Montgomery Education Foundation's Brain Forest Summer Learning Academy was spotlighted Wednesday at Carver High School.  The academic-enrichment program is for rising 4th, 5th, and 6th graders in the Montgomery Public School system.  Community Program Director Dillion Nettles, says the program aims to prevent learning loss during summer months.  To find out how your child can participate in next summer's program visit Montgomery-ed.org

A police officer is free on bond after being arrested following a rash of road-sign thefts in southeast Alabama.  Brantley Police Chief Titus Averett says officer Jeremy Ray Walker of Glenwood is on paid leave following his arrest in Pike County.  The 30-year-old Walker is charged with receiving stolen property.  Lt. Troy Johnson of the Pike County Sheriff's Office says an investigation began after someone reported that Walker was selling road signs from Crenshaw County.  Investigators contacted the county engineer and learned signs had been reported stolen from several roads.

NPR Politics presents the Lunchbox List: our favorite campaign news and stories curated from NPR and around the Web in digestible bites (100 words or less!). Look for it every weekday afternoon from now until the conventions.

Convention Countdown

The Republican National Convention is in 4 days in Cleveland.

The Democratic National Convention is in 11 days in Philadelphia.

NASA has released the first picture of Jupiter taken since the Juno spacecraft went into orbit around the planet on July 4.

The picture was taken on July 10. Juno was 2.7 million miles from Jupiter at the time. The color image shows some of the atmospheric features of the planet, including the giant red spot. You can also see three of Jupiter's moons in the picture: Io, Europa and Ganymede.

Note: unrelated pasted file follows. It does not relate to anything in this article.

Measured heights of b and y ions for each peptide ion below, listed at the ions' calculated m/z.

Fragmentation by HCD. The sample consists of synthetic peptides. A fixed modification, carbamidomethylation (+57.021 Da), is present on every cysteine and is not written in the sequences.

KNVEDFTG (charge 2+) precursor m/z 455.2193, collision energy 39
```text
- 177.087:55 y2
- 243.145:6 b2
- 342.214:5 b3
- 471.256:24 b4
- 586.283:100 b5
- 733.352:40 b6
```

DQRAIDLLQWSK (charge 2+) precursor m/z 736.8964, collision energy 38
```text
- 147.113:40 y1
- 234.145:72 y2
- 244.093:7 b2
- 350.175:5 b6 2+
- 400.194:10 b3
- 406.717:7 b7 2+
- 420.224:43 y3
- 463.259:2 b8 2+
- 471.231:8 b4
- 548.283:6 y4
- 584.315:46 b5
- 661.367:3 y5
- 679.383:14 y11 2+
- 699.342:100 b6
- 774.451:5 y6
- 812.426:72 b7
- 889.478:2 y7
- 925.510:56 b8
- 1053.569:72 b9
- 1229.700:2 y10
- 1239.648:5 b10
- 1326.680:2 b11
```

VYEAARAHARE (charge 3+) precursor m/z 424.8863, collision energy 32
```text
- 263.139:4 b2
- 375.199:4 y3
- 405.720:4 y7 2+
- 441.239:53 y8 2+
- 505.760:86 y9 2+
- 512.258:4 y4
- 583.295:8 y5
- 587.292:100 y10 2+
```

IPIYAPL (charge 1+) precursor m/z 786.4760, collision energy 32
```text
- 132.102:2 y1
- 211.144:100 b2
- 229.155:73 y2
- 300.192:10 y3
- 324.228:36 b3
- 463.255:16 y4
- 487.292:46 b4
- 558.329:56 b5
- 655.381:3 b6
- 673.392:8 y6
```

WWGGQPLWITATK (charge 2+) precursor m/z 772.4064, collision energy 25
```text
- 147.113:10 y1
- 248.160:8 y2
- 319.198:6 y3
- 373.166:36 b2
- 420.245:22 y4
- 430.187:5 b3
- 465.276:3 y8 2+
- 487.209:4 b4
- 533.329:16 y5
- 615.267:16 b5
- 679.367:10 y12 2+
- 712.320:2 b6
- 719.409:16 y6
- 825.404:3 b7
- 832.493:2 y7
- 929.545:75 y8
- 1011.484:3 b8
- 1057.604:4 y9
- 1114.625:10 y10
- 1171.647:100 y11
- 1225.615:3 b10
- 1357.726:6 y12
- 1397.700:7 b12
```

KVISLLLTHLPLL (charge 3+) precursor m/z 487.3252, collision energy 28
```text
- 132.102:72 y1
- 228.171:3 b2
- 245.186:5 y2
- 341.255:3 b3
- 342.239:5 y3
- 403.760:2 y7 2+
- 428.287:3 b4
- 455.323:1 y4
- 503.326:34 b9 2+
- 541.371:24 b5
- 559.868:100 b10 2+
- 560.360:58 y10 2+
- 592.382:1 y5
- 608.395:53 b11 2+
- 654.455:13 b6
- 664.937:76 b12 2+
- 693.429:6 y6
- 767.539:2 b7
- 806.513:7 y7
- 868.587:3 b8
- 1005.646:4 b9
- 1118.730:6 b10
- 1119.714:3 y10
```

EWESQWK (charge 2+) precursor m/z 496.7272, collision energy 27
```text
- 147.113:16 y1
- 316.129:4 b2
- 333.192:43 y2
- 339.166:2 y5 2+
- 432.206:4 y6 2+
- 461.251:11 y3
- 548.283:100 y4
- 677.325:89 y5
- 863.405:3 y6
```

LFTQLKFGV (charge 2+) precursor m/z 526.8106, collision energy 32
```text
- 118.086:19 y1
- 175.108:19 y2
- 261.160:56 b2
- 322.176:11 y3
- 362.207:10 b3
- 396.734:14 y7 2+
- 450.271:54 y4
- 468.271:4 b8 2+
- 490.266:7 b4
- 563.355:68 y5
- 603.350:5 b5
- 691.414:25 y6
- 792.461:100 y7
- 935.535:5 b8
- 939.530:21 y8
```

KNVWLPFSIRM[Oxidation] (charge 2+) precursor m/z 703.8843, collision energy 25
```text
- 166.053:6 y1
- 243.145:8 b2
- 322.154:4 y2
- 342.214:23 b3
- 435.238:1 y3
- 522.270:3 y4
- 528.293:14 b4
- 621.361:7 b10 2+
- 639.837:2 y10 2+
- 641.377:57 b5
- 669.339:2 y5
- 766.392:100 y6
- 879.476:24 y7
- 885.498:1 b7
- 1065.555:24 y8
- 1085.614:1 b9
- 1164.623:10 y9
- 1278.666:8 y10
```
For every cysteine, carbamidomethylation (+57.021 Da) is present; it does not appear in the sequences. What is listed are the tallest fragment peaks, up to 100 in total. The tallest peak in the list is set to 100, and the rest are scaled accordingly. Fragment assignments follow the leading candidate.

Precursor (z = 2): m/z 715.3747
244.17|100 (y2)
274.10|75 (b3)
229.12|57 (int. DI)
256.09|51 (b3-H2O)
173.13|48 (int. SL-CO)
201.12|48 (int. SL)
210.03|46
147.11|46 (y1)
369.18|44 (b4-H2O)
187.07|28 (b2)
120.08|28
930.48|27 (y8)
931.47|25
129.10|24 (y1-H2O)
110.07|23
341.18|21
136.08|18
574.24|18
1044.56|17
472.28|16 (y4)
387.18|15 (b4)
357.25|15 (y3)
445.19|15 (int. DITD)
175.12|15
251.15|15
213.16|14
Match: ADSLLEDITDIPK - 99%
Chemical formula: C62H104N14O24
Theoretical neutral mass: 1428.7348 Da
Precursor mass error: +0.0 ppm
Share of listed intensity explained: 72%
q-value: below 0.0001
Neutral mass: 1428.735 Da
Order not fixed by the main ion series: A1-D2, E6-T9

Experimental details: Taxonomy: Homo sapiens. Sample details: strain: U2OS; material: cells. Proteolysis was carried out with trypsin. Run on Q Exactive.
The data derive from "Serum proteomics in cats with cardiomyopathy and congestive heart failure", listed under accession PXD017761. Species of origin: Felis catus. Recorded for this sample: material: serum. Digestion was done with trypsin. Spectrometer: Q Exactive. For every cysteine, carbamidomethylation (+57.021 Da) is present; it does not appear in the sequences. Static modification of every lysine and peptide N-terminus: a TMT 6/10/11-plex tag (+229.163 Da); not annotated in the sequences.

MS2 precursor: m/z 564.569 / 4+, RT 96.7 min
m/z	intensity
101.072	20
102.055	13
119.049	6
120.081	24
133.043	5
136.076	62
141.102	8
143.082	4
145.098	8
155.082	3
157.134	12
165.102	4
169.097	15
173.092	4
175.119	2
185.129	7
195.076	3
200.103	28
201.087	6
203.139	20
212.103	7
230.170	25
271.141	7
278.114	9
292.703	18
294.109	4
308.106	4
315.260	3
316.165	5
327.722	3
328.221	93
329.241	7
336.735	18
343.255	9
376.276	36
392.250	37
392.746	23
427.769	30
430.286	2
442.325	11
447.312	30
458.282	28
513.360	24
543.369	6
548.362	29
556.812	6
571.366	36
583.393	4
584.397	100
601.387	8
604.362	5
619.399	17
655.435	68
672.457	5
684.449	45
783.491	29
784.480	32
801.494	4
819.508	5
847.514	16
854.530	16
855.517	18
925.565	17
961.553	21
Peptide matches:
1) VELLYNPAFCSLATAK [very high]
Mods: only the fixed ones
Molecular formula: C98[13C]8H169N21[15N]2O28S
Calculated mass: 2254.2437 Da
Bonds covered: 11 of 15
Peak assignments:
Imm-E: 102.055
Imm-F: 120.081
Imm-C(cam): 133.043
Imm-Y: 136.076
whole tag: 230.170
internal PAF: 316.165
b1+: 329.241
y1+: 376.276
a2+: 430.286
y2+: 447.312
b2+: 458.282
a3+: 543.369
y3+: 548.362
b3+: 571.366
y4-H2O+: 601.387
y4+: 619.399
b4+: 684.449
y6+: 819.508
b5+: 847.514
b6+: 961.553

The Senate is set to approve a bill intended to change the way police and health care workers treat people struggling with opioid addictions.

My husband and I once took great pleasure in preparing meals from scratch. We made pizza dough and sauce. We baked bread. We churned ice cream.

Then we became parents.

Now there are some weeks when pre-chopped veggies and a rotisserie chicken are the only things between us and five nights of Chipotle.

Parents are busy. For some of us, figuring out how to get dinner on the table is a daily struggle. So I reached out to food experts, parents and nutritionists for help. Here is some of their (and my) best advice for making weeknight meals happen.

"O Canada," the national anthem of our neighbors up north, comes in two official versions — English and French. They share a melody, but differ in meaning.

Let the record show: neither version of those lyrics contains the phrase "all lives matter."

But at the 2016 All-Star Game, the song got an unexpected edit.

At Petco Park in San Diego, one member of the Canadian singing group The Tenors — by himself, according to the other members of the group — revised the anthem.

School's out, and a lot of parents are getting through the long summer days with extra helpings of digital devices.

How should we feel about that?

Police in Baton Rouge say they have arrested three people who stole guns with the goal of killing police officers. They are still looking for a fourth suspect in the alleged plot, NPR's Greg Allen reports.

"Police say the thefts were at a Baton Rouge pawn shop early Saturday morning," Greg says. "One person was arrested at the scene. Since then, two others have been arrested and six of the eight stolen handguns have been recovered. Police are still looking for one other man."

A 13-year-old boy is among those arrested, Greg says.

Copyright 2016 NPR. To see more, visit http://www.npr.org/.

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Kelp For Farmers: Seaweed Becomes A New Crop In America